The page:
In what could perhaps only be described as a bit of a shocking development, Lufthansa has decided to cancel all hitherto planned flights to and fro India for the time period between September 30 to October 20, 2020. In a year where even the most established corporations have struggled to find their feet against a Covid-19 soured period, it seems there’s trouble brewing for one of the most decorated and famous of German corporations.
So what exactly happened and home come such a stern action take place even as there were no reported Coronavirus cases that might have strangulated the otherwise smooth inlet of operations?
This brings us to the boiling point at this time, where according to reports the sudden rejection by Indian authorities toward the otherwise fixed (or planned) flight schedule birthed the developing story; nothing shy of a shocker where the news is concerned.
Following the sudden and unexpected development, the following was cited in an official statement on the part of the revered airline:
“Lufthansa had applied for the continuation of special flights it was granted to operate until the end of September. This application process is necessary since India has so far not accepted the invitation by the German government to discuss details regarding a temporary travel agreement between both countries.”
Having said that, never before has such a stern course of action, stirred events between Germany and India which perhaps also makes the incident controversy-marked.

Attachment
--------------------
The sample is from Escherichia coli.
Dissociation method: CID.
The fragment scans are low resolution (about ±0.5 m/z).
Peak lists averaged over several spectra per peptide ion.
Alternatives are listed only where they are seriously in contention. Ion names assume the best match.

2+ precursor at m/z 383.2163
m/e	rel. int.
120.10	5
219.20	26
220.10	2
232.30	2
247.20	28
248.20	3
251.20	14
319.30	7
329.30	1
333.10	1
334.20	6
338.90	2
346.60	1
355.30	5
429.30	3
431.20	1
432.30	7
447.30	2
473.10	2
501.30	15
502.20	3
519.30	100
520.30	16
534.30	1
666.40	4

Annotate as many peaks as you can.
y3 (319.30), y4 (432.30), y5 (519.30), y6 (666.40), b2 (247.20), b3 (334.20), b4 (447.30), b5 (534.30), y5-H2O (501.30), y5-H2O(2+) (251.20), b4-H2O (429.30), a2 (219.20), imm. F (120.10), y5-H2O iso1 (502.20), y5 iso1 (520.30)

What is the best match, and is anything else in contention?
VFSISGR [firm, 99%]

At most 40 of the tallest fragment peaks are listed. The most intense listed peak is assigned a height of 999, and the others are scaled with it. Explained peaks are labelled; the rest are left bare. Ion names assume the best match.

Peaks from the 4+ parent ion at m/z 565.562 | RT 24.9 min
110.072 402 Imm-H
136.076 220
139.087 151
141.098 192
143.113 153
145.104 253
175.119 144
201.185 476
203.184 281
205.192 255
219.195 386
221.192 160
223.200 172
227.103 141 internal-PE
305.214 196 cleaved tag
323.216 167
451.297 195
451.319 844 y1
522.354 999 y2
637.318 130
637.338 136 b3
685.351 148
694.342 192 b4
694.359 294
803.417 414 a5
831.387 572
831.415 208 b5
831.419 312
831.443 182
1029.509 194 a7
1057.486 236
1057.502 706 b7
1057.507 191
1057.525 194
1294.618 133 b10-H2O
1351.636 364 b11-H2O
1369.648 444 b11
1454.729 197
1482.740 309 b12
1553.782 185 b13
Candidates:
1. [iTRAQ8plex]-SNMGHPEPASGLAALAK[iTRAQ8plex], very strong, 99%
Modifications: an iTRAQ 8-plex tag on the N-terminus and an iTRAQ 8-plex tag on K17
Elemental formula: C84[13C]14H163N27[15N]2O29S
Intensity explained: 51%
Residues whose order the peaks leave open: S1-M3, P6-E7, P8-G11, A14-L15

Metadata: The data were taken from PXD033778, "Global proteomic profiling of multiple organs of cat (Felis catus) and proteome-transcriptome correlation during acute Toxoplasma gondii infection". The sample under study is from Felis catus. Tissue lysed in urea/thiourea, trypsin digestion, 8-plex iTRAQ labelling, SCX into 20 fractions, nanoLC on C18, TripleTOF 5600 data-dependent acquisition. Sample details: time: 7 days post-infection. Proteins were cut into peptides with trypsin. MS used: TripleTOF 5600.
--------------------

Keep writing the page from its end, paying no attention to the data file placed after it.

Why did this happen at all and who is actually responsible for a stern course of action that has resulted in cancellation of several previously planned flights?
But in addition to the former point addressed by Lufthansa, the airlines also added the following bit in its statement to the media:
“Due to the Indian government’s rejection, Lufthansa will now have to cancel all planned flights between Germany and India between 30 September and 20 October.”
The above also brings us to the point of the countries with which India is operating a bubble. To that end, it’s important to be informed that the country is currently operating an air bubble with no fewer than thirteen countries, that include:
United States of America
United Arab Emirates
That told, India is also in talks with a few other countries with which to hold similar agreements.
How the system helps is that it aids passengers between two countries (as mutually agreed by the involved countries) to travel to and fro without being subjected to any restrictions.
But from what happened, it appears that Lufthansa is still keen to get to the bottom of the development. And it is urging the Indian authorities to at least, establish a temporary travel arrangement between the two nations, i.e., Germany and India, the sentiment of which was reflected further in the brand’s official statement: “Such an agreement is necessary to address the urgent need of tens of thousands of Indians and foreign nationals for travel to and from India and would also help balance the interests of both countries’ airlines.”